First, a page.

Anne Imber is the mom to a Type 1 Diabetic son diagnosed in 2009. As the Founder of Type 1 To Go Teen, Anne shares her experiences with other Type 1 families regarding many of the non-medical issues that Type 1 Diabetic Teens face. The website www.Type1ToGo.com provides support materials from her presentations. Anne is also the Co-Founder of Cy Fair Type One Connection, a T1 School Advocacy & Support Group for one of the largest school districts in Texas.

This information provided for general use only.
It is not intended as medical and/or legal advice.
Always consult your doctor for medical advice.
All Rights Reserved. 

Related Blogs 

Related Pages to this Blog

Extracurricular Activities
Brandon Green (Sports with T1D)
504 Plans for Type 1s 

 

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Turning 18 for High School Seniors Presents a Medical Dilemma

Turning 18 for High School Seniors Presents a Medical Dilemma

Turning 18 for High School Seniors

An Important Reminder for Parents! 

Turning 18 for High School Seniors presents a medical dilemma. This is an important reminder for parents. Once your child turns 18, you no longer have access to their medical records and doctors. That magic number 18 shuts doors for parents still trying to assist their child when making medical decisions.

Managing a child with a chronic illness? Parents, add this to your List of Things To Do Senior Year.

Of course those same issues apply for ANY parent and teen.  If you have a High School Senior, it is important to review this before your teen leaves the nest.

Trust me! Two hospitals and a five hour ambulance ride with our 18 year old taught us how important it is!

Teens are not always ready

Life with Type 1 Diabetes  involves far too many medical appointments and hospital visits. Hundreds of medical decisions and appointments shared together with my kid.

Even when a “child” suddenly turns 18 and qualifies as an “adult”, they are not always ready to take on responsibility of all their medical decisions.

Speaking from experience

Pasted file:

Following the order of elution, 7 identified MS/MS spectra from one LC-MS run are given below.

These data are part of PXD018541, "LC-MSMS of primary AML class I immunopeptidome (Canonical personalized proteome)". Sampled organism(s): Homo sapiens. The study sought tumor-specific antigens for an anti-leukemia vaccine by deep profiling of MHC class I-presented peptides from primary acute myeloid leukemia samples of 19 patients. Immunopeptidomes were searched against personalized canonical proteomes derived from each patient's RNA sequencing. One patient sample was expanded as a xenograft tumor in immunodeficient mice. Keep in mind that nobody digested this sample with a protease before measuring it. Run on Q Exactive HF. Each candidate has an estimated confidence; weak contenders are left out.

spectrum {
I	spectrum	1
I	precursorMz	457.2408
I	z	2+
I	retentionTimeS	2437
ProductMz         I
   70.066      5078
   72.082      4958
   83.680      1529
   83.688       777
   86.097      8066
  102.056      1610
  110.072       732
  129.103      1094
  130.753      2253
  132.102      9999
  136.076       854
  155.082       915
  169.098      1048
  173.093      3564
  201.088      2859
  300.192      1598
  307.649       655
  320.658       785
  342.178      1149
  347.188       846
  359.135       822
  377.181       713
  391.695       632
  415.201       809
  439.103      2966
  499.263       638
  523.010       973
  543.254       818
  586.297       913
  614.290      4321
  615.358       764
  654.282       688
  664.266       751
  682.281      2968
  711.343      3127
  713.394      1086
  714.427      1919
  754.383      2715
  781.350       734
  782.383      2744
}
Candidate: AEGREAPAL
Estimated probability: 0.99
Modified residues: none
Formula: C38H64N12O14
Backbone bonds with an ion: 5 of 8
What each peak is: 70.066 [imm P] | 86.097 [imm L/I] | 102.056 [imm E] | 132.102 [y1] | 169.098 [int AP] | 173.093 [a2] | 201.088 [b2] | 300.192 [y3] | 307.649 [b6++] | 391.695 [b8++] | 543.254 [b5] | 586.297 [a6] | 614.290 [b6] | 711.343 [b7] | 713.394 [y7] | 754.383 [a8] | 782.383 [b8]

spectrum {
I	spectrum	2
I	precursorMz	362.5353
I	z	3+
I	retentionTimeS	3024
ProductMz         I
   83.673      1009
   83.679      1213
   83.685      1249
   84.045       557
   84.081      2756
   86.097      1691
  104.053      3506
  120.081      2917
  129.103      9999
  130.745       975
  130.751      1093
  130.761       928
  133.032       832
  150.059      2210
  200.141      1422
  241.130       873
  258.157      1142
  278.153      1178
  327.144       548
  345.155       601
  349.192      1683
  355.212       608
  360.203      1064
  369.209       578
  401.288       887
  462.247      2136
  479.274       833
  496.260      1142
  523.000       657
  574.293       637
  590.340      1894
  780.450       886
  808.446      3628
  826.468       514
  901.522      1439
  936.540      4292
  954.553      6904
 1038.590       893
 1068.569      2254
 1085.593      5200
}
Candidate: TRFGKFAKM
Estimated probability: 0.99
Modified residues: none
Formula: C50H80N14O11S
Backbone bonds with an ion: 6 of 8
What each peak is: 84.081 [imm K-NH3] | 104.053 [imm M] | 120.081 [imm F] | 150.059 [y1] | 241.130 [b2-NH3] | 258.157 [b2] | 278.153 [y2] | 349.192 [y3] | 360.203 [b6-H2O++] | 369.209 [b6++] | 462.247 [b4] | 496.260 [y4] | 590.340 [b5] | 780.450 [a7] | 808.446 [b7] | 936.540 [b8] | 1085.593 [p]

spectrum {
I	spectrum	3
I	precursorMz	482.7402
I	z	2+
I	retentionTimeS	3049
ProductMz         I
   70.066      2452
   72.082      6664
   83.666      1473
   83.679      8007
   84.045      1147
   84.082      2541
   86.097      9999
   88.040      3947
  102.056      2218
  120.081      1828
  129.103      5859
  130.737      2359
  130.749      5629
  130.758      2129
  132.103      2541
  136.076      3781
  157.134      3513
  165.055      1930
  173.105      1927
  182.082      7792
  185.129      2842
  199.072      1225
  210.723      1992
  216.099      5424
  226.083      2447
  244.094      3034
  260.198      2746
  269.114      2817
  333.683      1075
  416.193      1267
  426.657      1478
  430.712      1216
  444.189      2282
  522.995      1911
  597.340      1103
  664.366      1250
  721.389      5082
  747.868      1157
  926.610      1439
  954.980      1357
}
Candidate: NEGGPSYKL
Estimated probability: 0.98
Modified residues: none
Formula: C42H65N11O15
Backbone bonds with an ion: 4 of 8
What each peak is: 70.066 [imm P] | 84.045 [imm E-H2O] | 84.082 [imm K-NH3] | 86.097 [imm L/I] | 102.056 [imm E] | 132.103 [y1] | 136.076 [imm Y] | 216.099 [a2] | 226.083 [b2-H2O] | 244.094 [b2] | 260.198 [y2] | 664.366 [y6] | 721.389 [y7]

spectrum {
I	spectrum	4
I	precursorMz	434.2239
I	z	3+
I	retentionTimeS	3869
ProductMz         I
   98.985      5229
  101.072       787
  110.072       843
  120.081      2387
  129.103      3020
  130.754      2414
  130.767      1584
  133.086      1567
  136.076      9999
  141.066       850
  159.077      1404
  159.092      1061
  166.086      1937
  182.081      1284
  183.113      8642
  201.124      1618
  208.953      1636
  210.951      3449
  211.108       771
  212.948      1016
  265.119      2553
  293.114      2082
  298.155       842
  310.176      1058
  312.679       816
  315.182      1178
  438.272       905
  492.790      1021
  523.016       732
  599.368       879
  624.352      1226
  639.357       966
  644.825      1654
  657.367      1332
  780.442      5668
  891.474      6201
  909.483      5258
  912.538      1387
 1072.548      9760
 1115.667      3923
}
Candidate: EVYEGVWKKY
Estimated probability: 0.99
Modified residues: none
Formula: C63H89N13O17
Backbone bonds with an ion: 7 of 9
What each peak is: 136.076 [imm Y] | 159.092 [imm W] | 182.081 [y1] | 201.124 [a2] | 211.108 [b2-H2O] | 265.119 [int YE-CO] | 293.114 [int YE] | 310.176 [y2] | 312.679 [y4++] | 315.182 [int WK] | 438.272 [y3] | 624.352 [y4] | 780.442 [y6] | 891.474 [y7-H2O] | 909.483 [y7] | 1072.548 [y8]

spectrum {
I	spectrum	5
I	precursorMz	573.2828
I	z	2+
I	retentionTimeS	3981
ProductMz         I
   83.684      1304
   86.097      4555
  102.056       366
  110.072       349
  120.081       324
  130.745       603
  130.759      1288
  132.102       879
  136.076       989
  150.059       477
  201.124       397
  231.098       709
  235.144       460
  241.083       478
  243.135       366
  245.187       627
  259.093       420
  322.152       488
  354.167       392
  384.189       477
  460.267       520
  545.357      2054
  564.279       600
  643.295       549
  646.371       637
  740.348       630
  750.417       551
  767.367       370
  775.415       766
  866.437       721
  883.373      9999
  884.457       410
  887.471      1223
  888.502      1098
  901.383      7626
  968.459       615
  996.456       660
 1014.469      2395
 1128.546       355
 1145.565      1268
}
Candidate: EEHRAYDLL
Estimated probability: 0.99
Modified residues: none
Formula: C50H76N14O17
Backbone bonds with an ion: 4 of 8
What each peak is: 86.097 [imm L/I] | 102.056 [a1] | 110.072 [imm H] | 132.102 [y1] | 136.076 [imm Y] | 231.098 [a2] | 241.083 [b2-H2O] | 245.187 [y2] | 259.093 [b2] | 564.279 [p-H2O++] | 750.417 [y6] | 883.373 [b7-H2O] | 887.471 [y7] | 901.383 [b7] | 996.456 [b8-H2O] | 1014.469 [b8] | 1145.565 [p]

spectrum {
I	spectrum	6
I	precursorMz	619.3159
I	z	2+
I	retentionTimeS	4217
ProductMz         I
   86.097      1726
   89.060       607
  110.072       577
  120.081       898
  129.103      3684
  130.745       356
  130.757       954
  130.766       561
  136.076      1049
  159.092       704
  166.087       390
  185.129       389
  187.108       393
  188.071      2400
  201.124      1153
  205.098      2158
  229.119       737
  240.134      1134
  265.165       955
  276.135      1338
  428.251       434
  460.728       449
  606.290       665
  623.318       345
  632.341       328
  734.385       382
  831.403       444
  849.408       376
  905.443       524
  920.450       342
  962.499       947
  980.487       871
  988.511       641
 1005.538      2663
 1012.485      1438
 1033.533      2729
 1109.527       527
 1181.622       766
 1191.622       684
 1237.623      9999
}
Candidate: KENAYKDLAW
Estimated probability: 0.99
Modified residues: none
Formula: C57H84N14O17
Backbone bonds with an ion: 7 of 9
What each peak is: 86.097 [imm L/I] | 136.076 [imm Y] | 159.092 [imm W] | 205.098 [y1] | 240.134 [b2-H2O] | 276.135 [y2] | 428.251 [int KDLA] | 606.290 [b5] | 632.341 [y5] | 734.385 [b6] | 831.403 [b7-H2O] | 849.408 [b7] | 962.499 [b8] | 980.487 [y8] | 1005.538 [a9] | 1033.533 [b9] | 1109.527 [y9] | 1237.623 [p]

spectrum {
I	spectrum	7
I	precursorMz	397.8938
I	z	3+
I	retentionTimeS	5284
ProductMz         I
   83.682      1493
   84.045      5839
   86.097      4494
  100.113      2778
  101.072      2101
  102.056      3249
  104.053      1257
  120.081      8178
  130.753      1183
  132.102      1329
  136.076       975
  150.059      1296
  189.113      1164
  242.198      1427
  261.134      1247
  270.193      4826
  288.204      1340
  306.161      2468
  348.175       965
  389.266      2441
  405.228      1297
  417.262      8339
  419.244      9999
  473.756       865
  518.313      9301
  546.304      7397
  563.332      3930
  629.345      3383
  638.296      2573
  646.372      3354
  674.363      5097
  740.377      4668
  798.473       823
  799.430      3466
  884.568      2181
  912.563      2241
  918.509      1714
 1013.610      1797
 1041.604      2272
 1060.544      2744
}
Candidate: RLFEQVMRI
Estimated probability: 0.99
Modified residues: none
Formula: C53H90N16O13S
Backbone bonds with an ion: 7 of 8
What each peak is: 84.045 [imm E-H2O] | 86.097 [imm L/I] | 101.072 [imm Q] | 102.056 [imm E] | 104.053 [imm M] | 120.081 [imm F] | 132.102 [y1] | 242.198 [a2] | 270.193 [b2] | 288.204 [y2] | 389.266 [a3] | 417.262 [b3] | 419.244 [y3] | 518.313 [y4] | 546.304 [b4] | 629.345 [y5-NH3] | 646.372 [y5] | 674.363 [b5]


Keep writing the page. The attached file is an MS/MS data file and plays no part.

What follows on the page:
Within 24 hours of sending our Type 1 Diabetic son to his College Freshman Camp, we received a call from a college camp counselor that our son was being admitted to a hospital. He was in serious DKA from his diabetes. DKA can be deadly. It is so serious the hospital in that small Texas town could not handle him.

They were going to be shipping him out… anywhere…just some place capable of handling his potentially deadly condition.

Over 250 miles from home and the hospital was preparing to ship him out to another hospital within a 500 mile radius from us.

Scary.  We had not even been able to speak with our son. We just started driving…and hoped they would tell us where he was going.

At 18, he was officially an adult

At 18, he was officially an adult but he was still my child. And he was far too sick to be making any decisions for himself.

There is nothing worse than being in that situation and the hospital won’t let you speak to your child.  They won’t give you any information either. All because of the rules with HIPAA.

For any parent with a High School Senior, I highly recommend you read up on HIPAA. You and your teen are going to need to know this.

We were prepared

Thankfully, we were prepared for just this type of situation. We had a Medical Power of Attorney in place for our son so we could make decisions for him. It also gave the hospital the right to speak with us about his condition.

My son really did not want to get the bills from the hospital either! This also gave us the right to speak with the hospital regarding billing.

Having the appropriate legal documentation in place allowed us to still be involved with our son’s medical care.

HIPAA - LEARN MORE!

Every family needs to know this. 

Are YOU ready?

I know it’s so easy to get caught up with Graduation parties and decorating dorm rooms.  But this is one more thing you need to add to your List of Things To Do.

If you happen to have a child with a chronic health condition like we do, it is an absolute must. Type 1 To Go has a great Turning 18 page you can review for reference.

It applies to ALL teens turning 18, we just happen to have one who is Type 1 Diabetic.  If you know friends with graduating High School seniors, share this with them too.

Check out our Turning 18 Page!

A must read for parents of High School Seniors. 

Five hours by ambulance – a moving ICU

After driving two and a half hours to reach our son, the hospital decided to send our son to The Medical Center in Houston, Texas. It would be a five hour ambulance ride manned by two attendants in addition to a driver. A moving Intensive Care Unit.

By talking with us, the ER doctor decided Houston would be the best place for him. We are thankful for the smart and compassionate doctor who treated him in our absence with our input over the phone.